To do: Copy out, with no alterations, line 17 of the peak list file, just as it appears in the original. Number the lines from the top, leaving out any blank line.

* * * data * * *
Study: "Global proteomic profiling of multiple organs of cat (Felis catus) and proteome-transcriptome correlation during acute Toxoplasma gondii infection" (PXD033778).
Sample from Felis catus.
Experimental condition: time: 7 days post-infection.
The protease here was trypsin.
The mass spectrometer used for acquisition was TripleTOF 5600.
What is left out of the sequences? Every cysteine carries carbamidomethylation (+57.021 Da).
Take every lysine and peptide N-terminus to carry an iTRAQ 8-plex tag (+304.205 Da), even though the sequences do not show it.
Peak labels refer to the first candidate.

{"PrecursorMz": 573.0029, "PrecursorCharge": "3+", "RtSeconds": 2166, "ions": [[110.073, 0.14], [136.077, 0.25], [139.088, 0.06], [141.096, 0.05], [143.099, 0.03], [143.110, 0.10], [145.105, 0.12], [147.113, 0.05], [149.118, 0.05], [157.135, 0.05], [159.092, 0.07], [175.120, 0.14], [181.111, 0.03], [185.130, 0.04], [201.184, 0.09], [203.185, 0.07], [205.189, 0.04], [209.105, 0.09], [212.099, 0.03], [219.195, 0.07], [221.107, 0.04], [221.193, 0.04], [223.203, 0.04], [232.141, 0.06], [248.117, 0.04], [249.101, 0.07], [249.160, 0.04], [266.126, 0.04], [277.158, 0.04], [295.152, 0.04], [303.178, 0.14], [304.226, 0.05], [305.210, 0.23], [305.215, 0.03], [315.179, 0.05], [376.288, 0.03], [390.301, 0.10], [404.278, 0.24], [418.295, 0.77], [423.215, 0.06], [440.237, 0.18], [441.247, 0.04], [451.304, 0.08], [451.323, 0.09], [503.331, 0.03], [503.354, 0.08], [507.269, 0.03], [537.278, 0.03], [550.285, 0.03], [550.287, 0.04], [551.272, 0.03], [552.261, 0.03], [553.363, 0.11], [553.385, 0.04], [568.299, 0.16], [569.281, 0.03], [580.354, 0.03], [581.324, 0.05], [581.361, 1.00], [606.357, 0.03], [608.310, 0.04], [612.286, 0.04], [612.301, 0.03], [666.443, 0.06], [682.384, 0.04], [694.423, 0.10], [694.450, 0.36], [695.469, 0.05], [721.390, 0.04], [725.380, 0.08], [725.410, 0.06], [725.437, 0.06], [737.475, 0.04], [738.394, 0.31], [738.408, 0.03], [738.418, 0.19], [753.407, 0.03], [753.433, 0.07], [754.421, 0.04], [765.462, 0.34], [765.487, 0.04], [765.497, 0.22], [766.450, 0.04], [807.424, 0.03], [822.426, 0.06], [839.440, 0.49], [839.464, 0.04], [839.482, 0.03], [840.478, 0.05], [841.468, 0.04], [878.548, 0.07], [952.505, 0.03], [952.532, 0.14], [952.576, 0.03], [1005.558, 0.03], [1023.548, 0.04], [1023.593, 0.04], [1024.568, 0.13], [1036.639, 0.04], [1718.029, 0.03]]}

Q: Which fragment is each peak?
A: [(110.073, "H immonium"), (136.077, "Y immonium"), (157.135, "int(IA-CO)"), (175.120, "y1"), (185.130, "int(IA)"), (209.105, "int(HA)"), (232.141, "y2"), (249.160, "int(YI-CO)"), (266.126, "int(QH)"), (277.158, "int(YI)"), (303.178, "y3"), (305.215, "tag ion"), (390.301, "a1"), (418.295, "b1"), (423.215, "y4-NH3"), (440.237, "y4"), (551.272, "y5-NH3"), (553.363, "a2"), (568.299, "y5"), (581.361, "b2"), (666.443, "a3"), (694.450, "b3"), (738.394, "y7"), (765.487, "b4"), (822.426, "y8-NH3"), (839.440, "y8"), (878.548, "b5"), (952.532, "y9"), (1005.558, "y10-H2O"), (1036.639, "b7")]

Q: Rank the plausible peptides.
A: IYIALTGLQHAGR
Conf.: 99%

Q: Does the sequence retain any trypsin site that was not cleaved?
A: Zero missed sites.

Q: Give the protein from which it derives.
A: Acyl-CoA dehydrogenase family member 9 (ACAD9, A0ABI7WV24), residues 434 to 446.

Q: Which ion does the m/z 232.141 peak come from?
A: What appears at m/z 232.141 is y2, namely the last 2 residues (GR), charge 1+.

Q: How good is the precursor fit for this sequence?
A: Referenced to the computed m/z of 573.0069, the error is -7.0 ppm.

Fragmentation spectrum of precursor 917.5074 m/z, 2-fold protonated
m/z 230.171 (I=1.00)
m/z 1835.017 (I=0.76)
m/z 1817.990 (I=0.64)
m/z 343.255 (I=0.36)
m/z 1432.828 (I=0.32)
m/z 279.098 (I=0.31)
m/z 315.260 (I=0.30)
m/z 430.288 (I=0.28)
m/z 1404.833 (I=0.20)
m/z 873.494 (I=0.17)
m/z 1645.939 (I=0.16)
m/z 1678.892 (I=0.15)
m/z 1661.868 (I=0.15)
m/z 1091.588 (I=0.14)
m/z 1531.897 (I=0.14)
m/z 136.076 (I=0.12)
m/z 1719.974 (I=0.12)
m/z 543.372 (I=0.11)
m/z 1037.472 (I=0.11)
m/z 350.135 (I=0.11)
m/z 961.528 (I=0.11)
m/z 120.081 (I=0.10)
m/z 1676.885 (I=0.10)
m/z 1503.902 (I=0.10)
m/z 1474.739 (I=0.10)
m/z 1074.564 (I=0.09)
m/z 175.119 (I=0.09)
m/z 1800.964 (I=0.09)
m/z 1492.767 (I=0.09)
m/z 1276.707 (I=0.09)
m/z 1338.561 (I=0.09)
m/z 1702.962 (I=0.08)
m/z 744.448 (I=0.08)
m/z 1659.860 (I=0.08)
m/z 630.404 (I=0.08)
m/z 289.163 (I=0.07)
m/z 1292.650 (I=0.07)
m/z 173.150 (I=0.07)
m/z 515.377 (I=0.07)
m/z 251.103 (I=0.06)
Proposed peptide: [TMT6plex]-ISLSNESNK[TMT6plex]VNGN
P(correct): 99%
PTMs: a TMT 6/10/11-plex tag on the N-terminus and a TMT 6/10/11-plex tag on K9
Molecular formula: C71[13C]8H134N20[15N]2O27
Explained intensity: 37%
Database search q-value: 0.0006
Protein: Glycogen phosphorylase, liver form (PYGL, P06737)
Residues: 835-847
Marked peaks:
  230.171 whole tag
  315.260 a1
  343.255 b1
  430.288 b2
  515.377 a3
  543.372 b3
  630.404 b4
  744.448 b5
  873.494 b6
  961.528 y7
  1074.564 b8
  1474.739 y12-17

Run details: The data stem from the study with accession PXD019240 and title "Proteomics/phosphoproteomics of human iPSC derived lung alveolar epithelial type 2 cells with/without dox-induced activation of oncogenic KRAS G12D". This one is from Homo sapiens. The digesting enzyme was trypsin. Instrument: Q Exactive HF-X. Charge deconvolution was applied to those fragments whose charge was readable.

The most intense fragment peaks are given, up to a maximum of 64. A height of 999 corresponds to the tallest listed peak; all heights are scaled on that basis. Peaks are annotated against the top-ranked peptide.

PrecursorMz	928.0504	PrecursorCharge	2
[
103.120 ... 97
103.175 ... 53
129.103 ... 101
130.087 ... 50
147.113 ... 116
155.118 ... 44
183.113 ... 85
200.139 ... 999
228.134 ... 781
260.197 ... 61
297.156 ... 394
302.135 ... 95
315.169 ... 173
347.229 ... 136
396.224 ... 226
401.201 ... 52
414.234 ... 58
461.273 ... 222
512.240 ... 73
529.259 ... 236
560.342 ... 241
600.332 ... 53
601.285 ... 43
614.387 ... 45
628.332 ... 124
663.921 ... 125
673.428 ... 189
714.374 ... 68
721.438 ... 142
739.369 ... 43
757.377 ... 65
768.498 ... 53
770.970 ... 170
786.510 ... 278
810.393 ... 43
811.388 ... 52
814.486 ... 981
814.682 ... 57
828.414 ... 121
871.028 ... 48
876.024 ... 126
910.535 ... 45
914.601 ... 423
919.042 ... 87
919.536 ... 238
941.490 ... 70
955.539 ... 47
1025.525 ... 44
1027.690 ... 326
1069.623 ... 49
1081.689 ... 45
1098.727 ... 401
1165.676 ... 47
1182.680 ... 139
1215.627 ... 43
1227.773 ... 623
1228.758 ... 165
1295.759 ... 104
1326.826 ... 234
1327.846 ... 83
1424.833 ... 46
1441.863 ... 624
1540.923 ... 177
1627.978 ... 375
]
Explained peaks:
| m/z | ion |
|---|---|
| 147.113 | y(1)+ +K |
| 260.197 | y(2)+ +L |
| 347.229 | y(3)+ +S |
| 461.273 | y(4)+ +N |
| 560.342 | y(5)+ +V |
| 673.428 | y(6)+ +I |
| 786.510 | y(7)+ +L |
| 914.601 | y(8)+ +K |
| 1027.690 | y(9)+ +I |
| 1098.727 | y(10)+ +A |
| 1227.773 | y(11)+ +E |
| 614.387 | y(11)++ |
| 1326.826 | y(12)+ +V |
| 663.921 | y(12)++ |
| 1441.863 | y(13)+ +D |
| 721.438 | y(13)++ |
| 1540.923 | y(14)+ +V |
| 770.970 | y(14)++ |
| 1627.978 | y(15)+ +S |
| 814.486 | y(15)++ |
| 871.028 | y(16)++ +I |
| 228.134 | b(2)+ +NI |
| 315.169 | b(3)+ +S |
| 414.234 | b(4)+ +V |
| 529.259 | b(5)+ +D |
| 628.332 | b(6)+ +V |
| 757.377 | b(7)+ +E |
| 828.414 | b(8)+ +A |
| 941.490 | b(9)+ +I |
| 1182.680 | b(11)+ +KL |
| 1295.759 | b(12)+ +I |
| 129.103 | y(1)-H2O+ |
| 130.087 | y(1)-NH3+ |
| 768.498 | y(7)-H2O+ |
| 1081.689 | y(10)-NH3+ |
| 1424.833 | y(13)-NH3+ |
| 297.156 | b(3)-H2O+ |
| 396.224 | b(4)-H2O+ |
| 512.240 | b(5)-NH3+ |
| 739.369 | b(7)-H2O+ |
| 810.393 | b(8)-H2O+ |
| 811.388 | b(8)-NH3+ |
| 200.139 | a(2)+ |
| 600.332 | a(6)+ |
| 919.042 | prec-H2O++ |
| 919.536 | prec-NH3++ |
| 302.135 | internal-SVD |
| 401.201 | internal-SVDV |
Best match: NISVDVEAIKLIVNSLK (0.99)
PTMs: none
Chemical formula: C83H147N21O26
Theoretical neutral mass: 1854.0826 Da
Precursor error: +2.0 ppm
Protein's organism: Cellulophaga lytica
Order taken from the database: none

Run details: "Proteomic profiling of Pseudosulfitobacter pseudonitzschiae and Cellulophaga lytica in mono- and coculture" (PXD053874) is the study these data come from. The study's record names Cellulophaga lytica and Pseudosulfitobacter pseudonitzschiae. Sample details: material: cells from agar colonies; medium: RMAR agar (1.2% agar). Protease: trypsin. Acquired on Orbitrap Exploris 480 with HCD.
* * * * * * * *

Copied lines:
Q: Give the protein from which it derives.